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    There's also the obvious base difference. Or is that too obvious to count.
     
  16. icewolf08

    icewolf08 CBMod CB Mods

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    There is no base difference if we are talking about only medium screw base lamps. The PAR 38, BR 38 and R 38 all come in medium screw base.

    I believe this was mentioned before, but the denote a lamp as a PAR only refers to the reflector, thus why the Source 4 PAR EA is technically a PAR type fixture even though the lamp is not integral to the reflector. If a lamp or fixture has a parabolic aluminized reflector it is technically a PAR.

    Therefore, calling the OP lamps PAR is not incorrect (unless they are not parabolic aluminized reflectors). The "R" and "BR" prefixes may give more definition as to what the lamp/reflector actually does, if the manufacturer wants to call it a PAR they are not wrong.
     
  17. derekleffew

    derekleffew Resident Curmudgeon Senior Team Premium Member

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    Thus far no one has mentioned "ER" lamps as in 120W/ER40/FL. Does the "E" stand for "ellipsoidal," or "enhanced," or something else? I don't know. But I was surprised in 1987 when my supplier told me he could no longer get 150W/R40FL lamps for my R40 strips, so I had to buy 120W/ER40/FL and change them a circuit at a time. Beam shape didn't matter so much, as I was using R120, R121, R122. But the 120W lamps were dimmer, by just a little. Thus began the migration to "Wattmizer" lamps, where they cheat you on the wattage and hope you don't notice the loss of output. I solved that problem by upgrading to MR-16 MiniStrips, which come with their own set of problems, but an EYC is an EYC.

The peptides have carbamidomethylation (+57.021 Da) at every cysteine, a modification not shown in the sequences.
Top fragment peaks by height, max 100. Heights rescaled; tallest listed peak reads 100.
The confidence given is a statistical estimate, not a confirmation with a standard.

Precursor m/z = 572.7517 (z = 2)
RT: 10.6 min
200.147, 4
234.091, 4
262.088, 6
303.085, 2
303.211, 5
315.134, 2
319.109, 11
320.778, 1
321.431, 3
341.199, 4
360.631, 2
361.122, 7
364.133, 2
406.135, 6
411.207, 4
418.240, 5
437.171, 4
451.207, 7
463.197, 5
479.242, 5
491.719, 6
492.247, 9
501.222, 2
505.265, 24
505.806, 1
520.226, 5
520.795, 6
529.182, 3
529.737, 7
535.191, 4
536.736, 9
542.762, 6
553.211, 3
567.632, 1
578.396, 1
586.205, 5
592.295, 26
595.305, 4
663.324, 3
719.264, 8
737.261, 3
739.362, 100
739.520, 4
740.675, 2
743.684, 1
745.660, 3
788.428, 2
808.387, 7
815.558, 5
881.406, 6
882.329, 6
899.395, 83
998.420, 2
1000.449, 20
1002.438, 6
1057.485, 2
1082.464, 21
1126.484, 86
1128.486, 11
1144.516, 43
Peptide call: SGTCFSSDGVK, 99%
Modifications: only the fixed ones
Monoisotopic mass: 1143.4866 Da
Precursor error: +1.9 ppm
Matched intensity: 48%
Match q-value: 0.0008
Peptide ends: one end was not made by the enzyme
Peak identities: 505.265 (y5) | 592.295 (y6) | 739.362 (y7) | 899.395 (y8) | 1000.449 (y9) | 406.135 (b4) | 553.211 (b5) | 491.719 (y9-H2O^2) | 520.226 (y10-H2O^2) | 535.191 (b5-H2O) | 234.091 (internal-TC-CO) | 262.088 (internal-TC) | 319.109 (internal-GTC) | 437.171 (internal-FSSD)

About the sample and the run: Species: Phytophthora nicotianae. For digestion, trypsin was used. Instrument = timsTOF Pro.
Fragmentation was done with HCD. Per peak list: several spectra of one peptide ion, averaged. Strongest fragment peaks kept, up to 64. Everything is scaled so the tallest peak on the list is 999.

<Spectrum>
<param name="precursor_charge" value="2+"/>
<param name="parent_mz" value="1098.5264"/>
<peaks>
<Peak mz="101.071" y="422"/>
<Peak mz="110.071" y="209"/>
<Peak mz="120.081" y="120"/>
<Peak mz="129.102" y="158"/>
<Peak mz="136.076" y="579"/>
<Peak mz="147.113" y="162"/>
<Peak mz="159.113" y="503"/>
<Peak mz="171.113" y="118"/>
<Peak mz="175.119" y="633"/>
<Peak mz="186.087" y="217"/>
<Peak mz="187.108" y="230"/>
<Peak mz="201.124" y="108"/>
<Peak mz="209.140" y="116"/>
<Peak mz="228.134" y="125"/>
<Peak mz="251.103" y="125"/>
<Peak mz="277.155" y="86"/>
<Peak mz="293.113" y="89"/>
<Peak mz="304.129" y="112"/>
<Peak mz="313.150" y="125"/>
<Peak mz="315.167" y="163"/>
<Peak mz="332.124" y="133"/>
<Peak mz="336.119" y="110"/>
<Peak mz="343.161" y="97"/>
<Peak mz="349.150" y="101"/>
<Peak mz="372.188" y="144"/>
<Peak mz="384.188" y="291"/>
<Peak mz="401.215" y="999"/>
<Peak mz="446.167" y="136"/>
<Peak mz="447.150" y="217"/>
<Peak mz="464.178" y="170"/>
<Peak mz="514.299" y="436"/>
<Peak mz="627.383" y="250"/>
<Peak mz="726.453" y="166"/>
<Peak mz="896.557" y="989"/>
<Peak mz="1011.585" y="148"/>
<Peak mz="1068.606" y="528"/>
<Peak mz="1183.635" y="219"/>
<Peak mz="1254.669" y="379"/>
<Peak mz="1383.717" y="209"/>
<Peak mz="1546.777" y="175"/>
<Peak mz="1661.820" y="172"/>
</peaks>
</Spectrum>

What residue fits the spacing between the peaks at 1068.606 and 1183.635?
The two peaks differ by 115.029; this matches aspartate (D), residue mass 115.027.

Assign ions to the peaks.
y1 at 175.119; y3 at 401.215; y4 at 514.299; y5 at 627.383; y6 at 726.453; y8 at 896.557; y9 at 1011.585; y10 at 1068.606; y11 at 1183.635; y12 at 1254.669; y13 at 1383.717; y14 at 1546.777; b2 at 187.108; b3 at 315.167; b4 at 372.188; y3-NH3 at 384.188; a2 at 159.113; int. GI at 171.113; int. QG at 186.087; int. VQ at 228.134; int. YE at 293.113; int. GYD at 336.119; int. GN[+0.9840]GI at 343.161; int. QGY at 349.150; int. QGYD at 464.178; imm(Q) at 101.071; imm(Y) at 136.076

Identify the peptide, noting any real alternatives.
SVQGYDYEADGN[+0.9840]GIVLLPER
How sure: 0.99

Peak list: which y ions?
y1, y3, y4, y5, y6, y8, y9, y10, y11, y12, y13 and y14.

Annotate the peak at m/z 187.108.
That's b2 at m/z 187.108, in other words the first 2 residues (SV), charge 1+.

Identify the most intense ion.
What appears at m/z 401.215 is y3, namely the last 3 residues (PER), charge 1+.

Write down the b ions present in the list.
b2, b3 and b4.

18. ship

    ship Senior Team Emeritus Premium Member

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    Anyone notice gafftapegreenia posted a photo on the left of a different non-BR lamp? Than derekleffew later brought up this lamp type to the conversation?

    One in the same person or teaming up to play a trick on all of you?

    By the way, shop at a home center, you get what their buyer's think you will buy. Shop from a distributer and you can have what ever you wish including Fushia in color if desired, much less dipped or tuff coated. Some high wattage versions even come with collector grids or are ANSI coded as Photo Flash/Flood lamps.